Clinical Application of Simultaneous Multi-Slice DWI: A Multi-Body-Part Comparison with Standard EPI DWI
Man Sun1, Hongyan Ni2, Xu Yan3, and Tianyi Qian4

1First Central Clinical College, Tianjin Medical University, Tianjin, China, People's Republic of, 2Tianjin First Central Hospital, Tianjin, China, People's Republic of, 3MR Collaborations NE Asia, Siemens Healthcare, Shanghai, China, People's Republic of, 4MR Collaborations NE Asia, Siemens Healthcare, Beijing, China, People's Republic of


Applying simultaneous-multi-slice EPI (SMS EPI) sequences in diffusion-weighted imaging (DWI) can reduce scanning time greatly, but its clinical-routine image quality in different body parts has not been broadly tested. This study compared multi-site DWI images acquired with a prototype SMS EPI sequence with those acquired with a traditional EPI sequence, computed SNR and CNR and conducted paired t-test. The results show there are no significant differences of SNR and CNR between the two kinds of sequence (p>0.05). When the SMS EPI sequence was applied to the clinical DWI examination, it not only reduced scanning time, but also kept the SNR, CNR in the same level as standard EPI. The SMS sequence was able to satisfy the requirements of clinical disease diagnosis.


Slice-accelerated echo planer imaging (EPI) 1using special (multiband) RF pulses allows for simultaneous multi-slice (SMS) acquisition of MR signal. Compared with the traditional EPI (t-EPI) sequence, the SMS EPI sequence can greatly reduce repetition time (TR). If the SMS EPI sequence is applied in clinical routine examination, it not only reduces the waiting time for patients, but also improves examination efficiency, and decreases the possibility of motion artifacts during the examination. However, its clinical performance in different body parts has not been fully investigated. In this study, we applied SMS EPI on clinical multi-site (including head, abdominal, pelvis on female subjects, prostate on male subjects, and kidney) DWI to determine whether SMS EPI sequence performs well in several body parts.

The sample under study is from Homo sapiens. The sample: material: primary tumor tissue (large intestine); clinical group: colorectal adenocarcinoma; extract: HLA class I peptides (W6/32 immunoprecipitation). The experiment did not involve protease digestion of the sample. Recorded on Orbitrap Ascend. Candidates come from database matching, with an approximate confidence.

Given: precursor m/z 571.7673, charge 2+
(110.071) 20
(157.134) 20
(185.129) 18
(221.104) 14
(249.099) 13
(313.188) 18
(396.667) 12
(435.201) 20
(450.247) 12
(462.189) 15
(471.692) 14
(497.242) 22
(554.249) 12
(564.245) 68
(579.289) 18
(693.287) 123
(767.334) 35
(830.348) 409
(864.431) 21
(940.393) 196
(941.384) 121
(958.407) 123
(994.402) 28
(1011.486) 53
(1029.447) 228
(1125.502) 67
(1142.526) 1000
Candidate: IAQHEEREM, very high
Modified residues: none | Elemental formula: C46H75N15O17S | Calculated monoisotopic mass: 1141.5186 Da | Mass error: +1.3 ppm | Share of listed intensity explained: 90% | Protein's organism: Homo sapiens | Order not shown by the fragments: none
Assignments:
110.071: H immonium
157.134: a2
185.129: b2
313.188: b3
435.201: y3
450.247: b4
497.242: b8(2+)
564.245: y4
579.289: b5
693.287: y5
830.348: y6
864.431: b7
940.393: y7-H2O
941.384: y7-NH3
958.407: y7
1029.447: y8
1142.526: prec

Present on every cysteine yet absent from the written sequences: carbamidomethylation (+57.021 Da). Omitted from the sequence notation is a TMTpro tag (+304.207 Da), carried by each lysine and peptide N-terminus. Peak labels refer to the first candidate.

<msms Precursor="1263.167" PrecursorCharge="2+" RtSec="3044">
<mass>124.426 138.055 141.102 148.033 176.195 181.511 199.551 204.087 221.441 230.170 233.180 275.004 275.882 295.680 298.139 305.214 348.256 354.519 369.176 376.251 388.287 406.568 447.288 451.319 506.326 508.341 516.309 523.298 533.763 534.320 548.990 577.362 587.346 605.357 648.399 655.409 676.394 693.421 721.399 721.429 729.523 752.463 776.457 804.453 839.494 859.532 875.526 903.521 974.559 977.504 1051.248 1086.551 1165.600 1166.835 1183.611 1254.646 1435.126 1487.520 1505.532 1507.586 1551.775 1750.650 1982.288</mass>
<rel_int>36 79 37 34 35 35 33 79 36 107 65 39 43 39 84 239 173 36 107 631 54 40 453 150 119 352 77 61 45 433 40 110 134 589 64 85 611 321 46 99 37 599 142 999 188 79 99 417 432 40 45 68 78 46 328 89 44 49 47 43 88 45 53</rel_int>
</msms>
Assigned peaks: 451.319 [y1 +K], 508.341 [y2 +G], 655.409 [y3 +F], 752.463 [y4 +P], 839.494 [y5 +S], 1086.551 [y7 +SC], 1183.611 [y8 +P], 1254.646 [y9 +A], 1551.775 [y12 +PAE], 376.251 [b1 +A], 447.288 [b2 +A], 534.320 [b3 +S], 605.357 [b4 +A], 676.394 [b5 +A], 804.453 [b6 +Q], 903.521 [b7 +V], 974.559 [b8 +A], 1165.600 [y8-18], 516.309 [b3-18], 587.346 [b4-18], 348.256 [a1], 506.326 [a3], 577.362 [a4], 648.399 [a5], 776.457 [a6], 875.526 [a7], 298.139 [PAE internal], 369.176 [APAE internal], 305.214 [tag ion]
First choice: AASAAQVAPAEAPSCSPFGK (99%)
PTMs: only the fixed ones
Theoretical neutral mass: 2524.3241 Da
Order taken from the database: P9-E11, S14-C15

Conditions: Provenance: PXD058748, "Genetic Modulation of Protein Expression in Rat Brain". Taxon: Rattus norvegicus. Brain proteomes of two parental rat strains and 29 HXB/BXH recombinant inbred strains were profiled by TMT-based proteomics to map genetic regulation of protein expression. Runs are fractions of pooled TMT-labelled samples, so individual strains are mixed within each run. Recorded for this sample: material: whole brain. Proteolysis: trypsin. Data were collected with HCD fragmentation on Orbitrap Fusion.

SMS EPI prototype sequences and traditional EPI sequence data were acquired with routine head and body coils on a Siemens 3T MR Scanner (MAGNETOM Trio Tim, Siemens Healthcare, Erlangen, Germany). The participants were recruited from a clinical patient pool and all subjects gave written consent. The number of subjects was head (25), abdominal (13), pelvis on female (10), prostate on male (10) and kidney (10). For each body part, the parameters of the two types of DWI sequences are listed in table 1 (multi-slice factor =2). In order to have compatible image quality for the two sequences, we kept the same FOV, voxel size and TE and only reduced the TR in the SMS protocol. Signal-to-noise ratio (SNR) and contrast-to-noise ratio (CNR) were calculated for the diffusion images collected by the two sequences. The region of interest (ROI) was manually drawn by two experienced radiologists. In order to test the repeatability, another retest measurement was taken two weeks after the first measurement. The results of the two time points were compared using Bland and Altman plot, and the results of the two sequence were compared by paired t-test.


The results of this study show that the diffusion image quality of the two kinds of sequences is comparable (fig.1). In DWI examination, although SNR of the SMS EPI sequence was a little lower than traditional EPI (t-EPI) sequence and CNR of SMS EPI sequence was higher than t-EPI sequence, the SNR and CNR differences between the two types of sequences showed no statistical significance (p>0.05) (take head for example see table 2). Meanwhile, the Bland and Altman plot shows that the repeatability of the two sequences is similar (take head for example see fig 2).


The main advantage of the simultaneous-multi-slice technique is decreased TR via multi-slice factor, and a shortened total acquisition time (see table.1). Decreasing acquisition time is highly beneficial for clinical MR examination, but it has to be confirmed that images obtained with SMS sequences will have the same diagnostic quality, SNR and CNR are key factors affecting image quality and disease diagnosis. In this study, the result show that, compared with the t-EPI sequence, the SNR and CNR of SMS EPI sequence do not have significant differences, and the repeatability of the two types of DWI sequence is very high.


Applying the SMS EPI sequence to the clinical DWI examination can greatly reduce scanning time and bring many benefits to patient and MR operator. The SNR and CNR do not have significant differences compared to standard EPI-based DWI. The SMS could replace the traditional EPI sequence in clinical routine work.


No acknowledgement found.


1. Feinberg, D. A, Moeller, S, Smith, S. M, et al. Multiplexed echo planar imaging for sub-second whole brain FMRI and fast diffusion imaging. PLoS One. 2010; 5(12):e15710


Table 1 SMS EPI sequence and traditional EPI sequence scan parameter for multi-site DWI examination

Fig.1: A-D is abdominal, pelvic, kidney and head DWI image. For every picture, the left to right is SMS EPI and traditional EPI sequence; For figure A, B, and C, from top to bottom is b=50, 800 diffusion image and ADC image; D is b=1000 diffusion image and ADC image.

Table 2 SNR and CNR of two types of head DWI sequence paired t-tests

Fig.2 The image SNR and CNR Bland-Altman plot for two measurements of head DWI image of two sequence: A and B, C and D show the SNR and CNR repeatability between two sequence; solid line is the mean difference for two measurements, dotted line is the 95% CI of difference.

Proc. Intl. Soc. Mag. Reson. Med. 24 (2016)